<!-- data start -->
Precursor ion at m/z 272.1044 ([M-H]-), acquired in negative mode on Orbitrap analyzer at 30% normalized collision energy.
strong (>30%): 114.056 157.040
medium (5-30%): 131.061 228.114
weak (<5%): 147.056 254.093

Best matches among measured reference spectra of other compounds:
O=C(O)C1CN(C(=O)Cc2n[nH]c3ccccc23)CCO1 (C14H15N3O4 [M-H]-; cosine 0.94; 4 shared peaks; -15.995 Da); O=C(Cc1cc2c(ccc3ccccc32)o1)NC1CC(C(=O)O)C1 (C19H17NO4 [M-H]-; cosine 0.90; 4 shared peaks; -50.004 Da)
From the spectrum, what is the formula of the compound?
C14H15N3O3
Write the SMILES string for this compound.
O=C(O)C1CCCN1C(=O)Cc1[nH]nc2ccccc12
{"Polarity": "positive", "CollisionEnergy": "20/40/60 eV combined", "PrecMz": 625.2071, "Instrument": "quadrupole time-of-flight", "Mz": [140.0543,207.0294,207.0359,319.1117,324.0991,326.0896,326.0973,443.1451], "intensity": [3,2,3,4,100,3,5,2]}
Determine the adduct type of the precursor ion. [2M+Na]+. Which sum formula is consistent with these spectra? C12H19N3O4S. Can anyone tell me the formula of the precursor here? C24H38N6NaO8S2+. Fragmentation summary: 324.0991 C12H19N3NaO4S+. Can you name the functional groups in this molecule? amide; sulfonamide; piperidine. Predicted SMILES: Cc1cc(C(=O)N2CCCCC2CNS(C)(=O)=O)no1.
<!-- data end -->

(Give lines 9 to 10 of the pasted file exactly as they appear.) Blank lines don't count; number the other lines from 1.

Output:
Write the SMILES string for this compound.
O=C(O)C1CCCN1C(=O)Cc1[nH]nc2ccccc12